HomeArticlesTV & Film: Jeff’s House Of Horror | British Horror Films

TV & Film: Jeff’s House Of Horror | British Horror Films

The great Sir Alfred Hitchcock once said “A glimpse into the world proves that horror is nothing other than reality.” With that said, I want to welcome you back to another look into foreign horror. Today, we’re going across the pond to the British Isles. There are a lot of all-time great horror movies that come from the British Isles, like the iconic 1958 film Dracula. I’m a lot more current on British Horror films than I was for the Italian edition so I won’t ramble too much today and instead we’ll just jump into the list.

As always, a spoiler alert is now in effect.

5. Let Me In (2010) – R

Synopsis: A bullied young boy befriends a young female vampire who lives in secrecy with her guardian.

We’re starting off with a bit of a romantic horror film with Let Me In. A rather well-done remake of the 2008 Swedish film Låt den rätte komma in (Let the Right One In), Let Me In stars one of my favourite actresses Chloë Grace Moretz as well as Kodi Smit-McPhee and Richard Jenkins. Instead of the film taking place in Sweden like the original, the remake takes place in New Mexico. It’s almost a shot for shot remake of the original, with some slight variations, but they did a phenomenal job with it.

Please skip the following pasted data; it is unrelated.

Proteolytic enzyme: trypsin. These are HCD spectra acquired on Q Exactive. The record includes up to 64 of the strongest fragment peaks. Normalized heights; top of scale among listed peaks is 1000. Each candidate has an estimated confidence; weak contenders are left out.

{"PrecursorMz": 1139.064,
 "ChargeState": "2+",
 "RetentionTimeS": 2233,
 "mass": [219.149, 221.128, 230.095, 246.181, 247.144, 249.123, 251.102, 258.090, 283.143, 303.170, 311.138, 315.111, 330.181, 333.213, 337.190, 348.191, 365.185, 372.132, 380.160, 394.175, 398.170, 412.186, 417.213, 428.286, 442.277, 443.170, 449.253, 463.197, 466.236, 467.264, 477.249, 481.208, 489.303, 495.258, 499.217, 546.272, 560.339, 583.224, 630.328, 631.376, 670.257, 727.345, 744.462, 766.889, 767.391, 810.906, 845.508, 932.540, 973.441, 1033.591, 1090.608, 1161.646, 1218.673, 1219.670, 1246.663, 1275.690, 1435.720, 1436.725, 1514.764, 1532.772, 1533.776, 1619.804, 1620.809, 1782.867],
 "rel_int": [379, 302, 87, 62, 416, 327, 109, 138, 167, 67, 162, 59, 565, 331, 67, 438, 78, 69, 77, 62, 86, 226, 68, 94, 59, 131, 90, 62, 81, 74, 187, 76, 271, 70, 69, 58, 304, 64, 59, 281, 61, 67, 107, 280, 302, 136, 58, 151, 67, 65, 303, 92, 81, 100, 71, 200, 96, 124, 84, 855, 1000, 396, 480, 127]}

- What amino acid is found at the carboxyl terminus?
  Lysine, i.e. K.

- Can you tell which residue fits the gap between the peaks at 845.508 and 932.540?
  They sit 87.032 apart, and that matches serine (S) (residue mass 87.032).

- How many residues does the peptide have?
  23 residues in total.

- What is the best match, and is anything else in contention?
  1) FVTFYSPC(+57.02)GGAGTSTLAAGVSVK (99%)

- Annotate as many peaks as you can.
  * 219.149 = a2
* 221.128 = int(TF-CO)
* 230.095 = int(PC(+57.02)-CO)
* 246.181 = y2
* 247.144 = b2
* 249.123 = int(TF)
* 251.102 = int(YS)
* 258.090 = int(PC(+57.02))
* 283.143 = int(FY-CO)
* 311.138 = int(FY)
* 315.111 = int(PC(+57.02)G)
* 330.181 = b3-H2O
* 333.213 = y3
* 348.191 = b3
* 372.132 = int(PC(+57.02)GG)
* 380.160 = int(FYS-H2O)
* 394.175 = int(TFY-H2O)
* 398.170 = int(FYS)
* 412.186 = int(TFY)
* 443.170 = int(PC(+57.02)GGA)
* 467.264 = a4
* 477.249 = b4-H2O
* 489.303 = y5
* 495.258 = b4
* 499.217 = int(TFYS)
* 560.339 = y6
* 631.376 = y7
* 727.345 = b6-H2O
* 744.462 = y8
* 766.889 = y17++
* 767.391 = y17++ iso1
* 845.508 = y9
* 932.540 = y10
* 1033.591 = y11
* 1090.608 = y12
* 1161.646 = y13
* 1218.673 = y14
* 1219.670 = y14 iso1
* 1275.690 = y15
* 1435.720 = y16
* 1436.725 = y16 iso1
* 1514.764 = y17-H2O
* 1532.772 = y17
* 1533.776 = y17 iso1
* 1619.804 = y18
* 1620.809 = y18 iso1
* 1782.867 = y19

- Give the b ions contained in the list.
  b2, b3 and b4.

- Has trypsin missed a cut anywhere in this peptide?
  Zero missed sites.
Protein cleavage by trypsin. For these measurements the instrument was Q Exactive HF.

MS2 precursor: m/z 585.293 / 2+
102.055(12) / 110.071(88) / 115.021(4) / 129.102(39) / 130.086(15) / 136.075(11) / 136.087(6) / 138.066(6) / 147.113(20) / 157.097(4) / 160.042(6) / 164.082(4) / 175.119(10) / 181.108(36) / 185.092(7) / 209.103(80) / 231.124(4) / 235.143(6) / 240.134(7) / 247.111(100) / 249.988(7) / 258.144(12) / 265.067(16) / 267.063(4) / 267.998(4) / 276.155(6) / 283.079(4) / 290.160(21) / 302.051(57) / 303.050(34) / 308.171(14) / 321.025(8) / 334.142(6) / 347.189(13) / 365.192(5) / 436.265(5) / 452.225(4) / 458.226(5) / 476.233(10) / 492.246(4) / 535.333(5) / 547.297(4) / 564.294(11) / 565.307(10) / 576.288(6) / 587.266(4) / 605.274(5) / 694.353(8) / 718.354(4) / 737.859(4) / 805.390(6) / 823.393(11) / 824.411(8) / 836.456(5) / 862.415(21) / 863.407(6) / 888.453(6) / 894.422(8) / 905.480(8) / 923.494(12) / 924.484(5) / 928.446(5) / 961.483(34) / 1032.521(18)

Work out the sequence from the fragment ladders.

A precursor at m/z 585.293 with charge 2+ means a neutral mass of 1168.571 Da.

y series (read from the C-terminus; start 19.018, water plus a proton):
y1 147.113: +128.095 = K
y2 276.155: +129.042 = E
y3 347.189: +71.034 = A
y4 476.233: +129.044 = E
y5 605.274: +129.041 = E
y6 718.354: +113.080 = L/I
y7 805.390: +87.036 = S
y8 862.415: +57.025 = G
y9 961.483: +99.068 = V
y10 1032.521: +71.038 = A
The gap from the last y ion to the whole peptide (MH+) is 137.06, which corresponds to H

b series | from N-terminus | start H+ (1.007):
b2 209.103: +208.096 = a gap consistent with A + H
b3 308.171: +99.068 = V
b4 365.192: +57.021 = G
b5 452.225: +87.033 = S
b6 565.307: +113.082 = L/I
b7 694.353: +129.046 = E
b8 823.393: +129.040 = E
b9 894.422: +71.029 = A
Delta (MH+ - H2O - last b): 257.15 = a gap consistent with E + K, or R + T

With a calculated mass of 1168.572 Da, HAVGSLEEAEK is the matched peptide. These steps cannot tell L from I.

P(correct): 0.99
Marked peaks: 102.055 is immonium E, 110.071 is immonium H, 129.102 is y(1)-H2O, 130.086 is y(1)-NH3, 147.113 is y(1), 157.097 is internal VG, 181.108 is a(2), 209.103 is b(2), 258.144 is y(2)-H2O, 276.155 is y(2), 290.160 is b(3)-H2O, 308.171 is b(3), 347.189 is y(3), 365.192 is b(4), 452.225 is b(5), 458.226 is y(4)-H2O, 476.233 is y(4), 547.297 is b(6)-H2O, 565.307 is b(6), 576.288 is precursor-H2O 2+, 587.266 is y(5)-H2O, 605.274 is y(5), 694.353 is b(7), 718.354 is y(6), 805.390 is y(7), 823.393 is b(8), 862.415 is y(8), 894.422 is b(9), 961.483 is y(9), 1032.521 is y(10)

Both films are based on a book and both aren’t anywhere near as good as that book is, but when is a movie ever as good as the book? The film itself is a masterpiece and hats off to director Matt Reeves for brilliant work on what was a difficult task re-making an already loved film for American audiences (and all those who don’t like subtitles). The film is shot in the eerie Los Alamos, New Mexico snow, mostly at night time and it is truly gorgeous and the dark, cold land gives a real genuine vibe to the tale and you feel Owen’s despair. That said, I cannot recommend this film, or the original, enough.

4. Hellraiser (1987) – R

Synopsis: A woman discovers the newly resurrected, partially formed, body of her brother-in-law. She starts killing for him to revitalize his body so he can escape the demonic beings that are pursuing him after he escaped their sadistic underworld.

At number four today is the original Hellraiser film. This surely is a very refreshing and original horror movie to watch. It doesn’t have the usual formulaic ingredients in it, such as monsters or a murderous psychopathic serial killer on the loose. No screaming teenagers and no dark haunted places. All we have this time is a cube, that opens doors to hell and unleashes the bringers of pain; Pinhead and friends, who want to play with you forever.